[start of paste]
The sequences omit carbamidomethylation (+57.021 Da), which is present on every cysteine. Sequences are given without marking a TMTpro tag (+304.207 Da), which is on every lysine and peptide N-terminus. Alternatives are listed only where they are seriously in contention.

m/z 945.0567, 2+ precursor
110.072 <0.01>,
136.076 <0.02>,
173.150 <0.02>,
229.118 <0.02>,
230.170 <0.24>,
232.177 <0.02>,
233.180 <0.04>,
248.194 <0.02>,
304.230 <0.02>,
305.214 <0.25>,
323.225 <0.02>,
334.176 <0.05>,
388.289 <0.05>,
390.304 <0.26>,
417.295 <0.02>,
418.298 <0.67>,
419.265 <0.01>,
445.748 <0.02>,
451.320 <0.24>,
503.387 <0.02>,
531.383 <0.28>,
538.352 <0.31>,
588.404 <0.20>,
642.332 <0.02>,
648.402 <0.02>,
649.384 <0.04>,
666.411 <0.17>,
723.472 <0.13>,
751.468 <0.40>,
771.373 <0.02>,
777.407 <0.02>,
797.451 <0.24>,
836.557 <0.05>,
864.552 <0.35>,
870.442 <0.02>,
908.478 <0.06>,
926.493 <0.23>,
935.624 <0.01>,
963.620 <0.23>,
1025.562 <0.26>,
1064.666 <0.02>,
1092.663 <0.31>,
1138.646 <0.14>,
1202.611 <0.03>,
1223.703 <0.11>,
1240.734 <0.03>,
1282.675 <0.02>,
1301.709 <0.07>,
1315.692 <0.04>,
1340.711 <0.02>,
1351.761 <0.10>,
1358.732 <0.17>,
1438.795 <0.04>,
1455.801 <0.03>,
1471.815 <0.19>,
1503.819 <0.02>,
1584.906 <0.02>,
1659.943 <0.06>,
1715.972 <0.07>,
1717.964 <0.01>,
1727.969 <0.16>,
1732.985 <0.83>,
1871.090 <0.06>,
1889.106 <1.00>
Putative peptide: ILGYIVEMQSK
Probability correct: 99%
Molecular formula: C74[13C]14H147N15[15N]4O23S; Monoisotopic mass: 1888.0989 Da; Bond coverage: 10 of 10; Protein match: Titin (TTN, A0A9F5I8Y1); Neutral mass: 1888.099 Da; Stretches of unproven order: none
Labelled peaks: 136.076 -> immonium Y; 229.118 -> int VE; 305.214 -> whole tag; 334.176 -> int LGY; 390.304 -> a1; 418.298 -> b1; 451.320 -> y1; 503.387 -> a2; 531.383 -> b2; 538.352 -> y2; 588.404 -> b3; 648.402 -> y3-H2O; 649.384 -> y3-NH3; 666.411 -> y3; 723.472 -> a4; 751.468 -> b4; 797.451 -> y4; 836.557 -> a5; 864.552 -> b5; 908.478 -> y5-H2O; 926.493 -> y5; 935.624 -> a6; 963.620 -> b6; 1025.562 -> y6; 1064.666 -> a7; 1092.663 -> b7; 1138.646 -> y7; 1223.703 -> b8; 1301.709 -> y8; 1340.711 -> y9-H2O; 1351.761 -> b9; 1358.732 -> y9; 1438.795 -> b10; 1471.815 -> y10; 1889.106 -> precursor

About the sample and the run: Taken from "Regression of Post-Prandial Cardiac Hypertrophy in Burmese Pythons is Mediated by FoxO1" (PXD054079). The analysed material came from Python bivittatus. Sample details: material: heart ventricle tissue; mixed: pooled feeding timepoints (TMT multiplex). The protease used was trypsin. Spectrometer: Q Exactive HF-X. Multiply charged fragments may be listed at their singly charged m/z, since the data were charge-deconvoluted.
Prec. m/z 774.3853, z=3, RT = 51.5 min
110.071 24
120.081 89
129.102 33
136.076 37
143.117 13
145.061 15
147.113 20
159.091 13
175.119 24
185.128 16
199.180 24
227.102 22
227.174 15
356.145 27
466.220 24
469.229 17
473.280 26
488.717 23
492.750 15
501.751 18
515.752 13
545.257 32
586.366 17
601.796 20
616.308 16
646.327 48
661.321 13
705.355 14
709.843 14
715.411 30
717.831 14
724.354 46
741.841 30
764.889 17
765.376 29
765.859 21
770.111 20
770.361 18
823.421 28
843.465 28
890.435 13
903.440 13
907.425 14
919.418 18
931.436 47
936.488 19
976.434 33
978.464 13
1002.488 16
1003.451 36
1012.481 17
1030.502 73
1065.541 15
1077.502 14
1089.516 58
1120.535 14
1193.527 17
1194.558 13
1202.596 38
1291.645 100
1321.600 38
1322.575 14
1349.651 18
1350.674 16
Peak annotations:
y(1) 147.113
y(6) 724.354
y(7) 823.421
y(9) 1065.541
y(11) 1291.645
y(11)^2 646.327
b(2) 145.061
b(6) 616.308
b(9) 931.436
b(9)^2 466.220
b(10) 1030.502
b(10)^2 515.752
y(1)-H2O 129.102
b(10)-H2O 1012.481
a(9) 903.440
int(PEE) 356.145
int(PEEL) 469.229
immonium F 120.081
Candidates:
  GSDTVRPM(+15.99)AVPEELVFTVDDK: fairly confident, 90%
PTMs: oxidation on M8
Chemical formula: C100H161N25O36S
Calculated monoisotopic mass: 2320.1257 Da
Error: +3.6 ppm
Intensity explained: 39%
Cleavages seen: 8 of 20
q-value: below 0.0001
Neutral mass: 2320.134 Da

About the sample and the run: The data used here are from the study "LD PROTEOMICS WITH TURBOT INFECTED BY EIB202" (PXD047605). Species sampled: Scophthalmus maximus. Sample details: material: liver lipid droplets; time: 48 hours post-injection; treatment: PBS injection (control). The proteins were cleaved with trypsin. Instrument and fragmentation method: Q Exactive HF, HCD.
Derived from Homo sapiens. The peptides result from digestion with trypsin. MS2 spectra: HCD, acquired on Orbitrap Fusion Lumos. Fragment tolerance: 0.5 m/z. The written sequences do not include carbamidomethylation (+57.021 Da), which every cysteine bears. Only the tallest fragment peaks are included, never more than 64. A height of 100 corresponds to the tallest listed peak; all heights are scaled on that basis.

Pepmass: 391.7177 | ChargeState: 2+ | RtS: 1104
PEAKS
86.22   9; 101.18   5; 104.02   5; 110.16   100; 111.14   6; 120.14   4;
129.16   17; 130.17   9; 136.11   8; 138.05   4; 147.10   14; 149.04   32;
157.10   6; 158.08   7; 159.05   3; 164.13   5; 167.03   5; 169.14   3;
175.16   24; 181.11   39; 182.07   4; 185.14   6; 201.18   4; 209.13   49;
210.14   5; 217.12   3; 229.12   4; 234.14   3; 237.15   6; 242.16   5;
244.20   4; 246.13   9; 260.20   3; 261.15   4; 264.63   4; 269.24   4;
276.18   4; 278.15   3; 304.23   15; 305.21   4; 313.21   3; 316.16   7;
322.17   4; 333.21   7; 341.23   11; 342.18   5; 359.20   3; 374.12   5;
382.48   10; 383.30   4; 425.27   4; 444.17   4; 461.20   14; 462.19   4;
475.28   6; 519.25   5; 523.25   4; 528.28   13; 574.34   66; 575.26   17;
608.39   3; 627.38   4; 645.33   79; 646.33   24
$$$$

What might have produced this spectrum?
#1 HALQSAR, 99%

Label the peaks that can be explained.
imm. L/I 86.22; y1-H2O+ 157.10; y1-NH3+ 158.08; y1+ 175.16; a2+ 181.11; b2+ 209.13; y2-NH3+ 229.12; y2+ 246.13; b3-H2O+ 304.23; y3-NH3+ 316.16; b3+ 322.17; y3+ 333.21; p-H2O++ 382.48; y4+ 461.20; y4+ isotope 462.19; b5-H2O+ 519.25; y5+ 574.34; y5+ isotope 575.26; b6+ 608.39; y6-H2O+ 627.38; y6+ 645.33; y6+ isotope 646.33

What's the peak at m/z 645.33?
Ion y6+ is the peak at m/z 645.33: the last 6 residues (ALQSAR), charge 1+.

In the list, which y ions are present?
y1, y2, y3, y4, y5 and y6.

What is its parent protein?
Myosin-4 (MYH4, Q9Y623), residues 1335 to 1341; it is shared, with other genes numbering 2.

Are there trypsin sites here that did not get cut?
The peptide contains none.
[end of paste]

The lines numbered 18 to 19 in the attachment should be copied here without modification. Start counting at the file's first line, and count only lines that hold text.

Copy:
418.298 <0.67>,
419.265 <0.01>,